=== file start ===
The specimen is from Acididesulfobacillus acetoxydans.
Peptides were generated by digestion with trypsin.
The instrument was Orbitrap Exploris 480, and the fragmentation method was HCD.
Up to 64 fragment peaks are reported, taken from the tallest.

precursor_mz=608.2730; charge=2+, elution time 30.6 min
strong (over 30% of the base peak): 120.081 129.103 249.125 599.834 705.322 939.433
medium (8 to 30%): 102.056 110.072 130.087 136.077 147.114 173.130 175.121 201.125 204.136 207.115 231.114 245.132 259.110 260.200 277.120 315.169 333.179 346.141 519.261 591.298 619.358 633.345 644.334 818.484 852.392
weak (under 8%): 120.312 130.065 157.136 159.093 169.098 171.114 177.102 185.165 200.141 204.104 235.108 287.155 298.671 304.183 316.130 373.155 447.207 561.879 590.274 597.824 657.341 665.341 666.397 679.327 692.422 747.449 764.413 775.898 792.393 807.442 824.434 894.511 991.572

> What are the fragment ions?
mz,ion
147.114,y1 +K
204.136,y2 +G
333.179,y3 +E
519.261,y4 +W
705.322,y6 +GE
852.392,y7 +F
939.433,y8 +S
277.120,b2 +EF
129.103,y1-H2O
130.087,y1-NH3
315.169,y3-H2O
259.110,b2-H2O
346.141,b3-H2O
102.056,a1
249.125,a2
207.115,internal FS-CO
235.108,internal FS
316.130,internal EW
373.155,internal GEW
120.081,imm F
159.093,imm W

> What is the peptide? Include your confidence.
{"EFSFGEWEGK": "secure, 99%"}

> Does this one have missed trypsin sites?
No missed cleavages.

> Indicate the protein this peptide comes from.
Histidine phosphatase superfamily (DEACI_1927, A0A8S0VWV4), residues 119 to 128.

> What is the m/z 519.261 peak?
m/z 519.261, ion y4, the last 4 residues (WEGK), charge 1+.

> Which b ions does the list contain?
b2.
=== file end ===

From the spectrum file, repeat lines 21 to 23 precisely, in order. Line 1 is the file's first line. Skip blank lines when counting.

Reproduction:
315.169,y3-H2O
259.110,b2-H2O
346.141,b3-H2O